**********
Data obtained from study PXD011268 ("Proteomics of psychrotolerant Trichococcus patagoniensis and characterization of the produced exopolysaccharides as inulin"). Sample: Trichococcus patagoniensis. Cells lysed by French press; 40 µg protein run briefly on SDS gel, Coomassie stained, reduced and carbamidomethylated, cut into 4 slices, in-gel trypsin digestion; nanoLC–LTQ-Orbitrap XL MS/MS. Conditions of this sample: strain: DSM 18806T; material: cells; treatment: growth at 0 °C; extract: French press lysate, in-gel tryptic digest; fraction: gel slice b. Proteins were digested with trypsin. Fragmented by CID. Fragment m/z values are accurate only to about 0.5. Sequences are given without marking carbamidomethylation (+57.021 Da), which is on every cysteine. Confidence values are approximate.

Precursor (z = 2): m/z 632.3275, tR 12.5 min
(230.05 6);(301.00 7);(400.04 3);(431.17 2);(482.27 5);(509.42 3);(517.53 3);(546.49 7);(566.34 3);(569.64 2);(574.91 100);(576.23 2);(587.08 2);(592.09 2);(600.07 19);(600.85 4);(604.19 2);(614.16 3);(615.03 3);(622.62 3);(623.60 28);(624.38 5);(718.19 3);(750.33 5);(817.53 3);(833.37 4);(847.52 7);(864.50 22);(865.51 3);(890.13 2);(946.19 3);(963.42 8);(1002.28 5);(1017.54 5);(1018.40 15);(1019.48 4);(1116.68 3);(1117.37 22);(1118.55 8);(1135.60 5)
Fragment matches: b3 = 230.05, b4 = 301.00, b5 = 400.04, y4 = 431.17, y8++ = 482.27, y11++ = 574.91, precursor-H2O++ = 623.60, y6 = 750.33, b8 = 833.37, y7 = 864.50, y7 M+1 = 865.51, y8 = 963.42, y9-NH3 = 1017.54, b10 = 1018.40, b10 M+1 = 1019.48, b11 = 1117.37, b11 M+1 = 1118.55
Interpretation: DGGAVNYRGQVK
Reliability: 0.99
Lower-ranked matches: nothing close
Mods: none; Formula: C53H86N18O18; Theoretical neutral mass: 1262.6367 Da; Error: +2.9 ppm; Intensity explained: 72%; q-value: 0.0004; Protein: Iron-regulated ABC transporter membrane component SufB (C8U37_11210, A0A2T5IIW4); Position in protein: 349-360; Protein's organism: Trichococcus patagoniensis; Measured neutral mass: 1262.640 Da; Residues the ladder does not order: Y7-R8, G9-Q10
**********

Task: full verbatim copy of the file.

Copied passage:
Data obtained from study PXD011268 ("Proteomics of psychrotolerant Trichococcus patagoniensis and characterization of the produced exopolysaccharides as inulin"). Sample: Trichococcus patagoniensis. Cells lysed by French press; 40 µg protein run briefly on SDS gel, Coomassie stained, reduced and carbamidomethylated, cut into 4 slices, in-gel trypsin digestion; nanoLC–LTQ-Orbitrap XL MS/MS. Conditions of this sample: strain: DSM 18806T; material: cells; treatment: growth at 0 °C; extract: French press lysate, in-gel tryptic digest; fraction: gel slice b. Proteins were digested with trypsin. Fragmented by CID. Fragment m/z values are accurate only to about 0.5. Sequences are given without marking carbamidomethylation (+57.021 Da), which is on every cysteine. Confidence values are approximate.

Precursor (z = 2): m/z 632.3275, tR 12.5 min
(230.05 6);(301.00 7);(400.04 3);(431.17 2);(482.27 5);(509.42 3);(517.53 3);(546.49 7);(566.34 3);(569.64 2);(574.91 100);(576.23 2);(587.08 2);(592.09 2);(600.07 19);(600.85 4);(604.19 2);(614.16 3);(615.03 3);(622.62 3);(623.60 28);(624.38 5);(718.19 3);(750.33 5);(817.53 3);(833.37 4);(847.52 7);(864.50 22);(865.51 3);(890.13 2);(946.19 3);(963.42 8);(1002.28 5);(1017.54 5);(1018.40 15);(1019.48 4);(1116.68 3);(1117.37 22);(1118.55 8);(1135.60 5)
Fragment matches: b3 = 230.05, b4 = 301.00, b5 = 400.04, y4 = 431.17, y8++ = 482.27, y11++ = 574.91, precursor-H2O++ = 623.60, y6 = 750.33, b8 = 833.37, y7 = 864.50, y7 M+1 = 865.51, y8 = 963.42, y9-NH3 = 1017.54, b10 = 1018.40, b10 M+1 = 1019.48, b11 = 1117.37, b11 M+1 = 1118.55
Interpretation: DGGAVNYRGQVK
Reliability: 0.99
Lower-ranked matches: nothing close
Mods: none; Formula: C53H86N18O18; Theoretical neutral mass: 1262.6367 Da; Error: +2.9 ppm; Intensity explained: 72%; q-value: 0.0004; Protein: Iron-regulated ABC transporter membrane component SufB (C8U37_11210, A0A2T5IIW4); Position in protein: 349-360; Protein's organism: Trichococcus patagoniensis; Measured neutral mass: 1262.640 Da; Residues the ladder does not order: Y7-R8, G9-Q10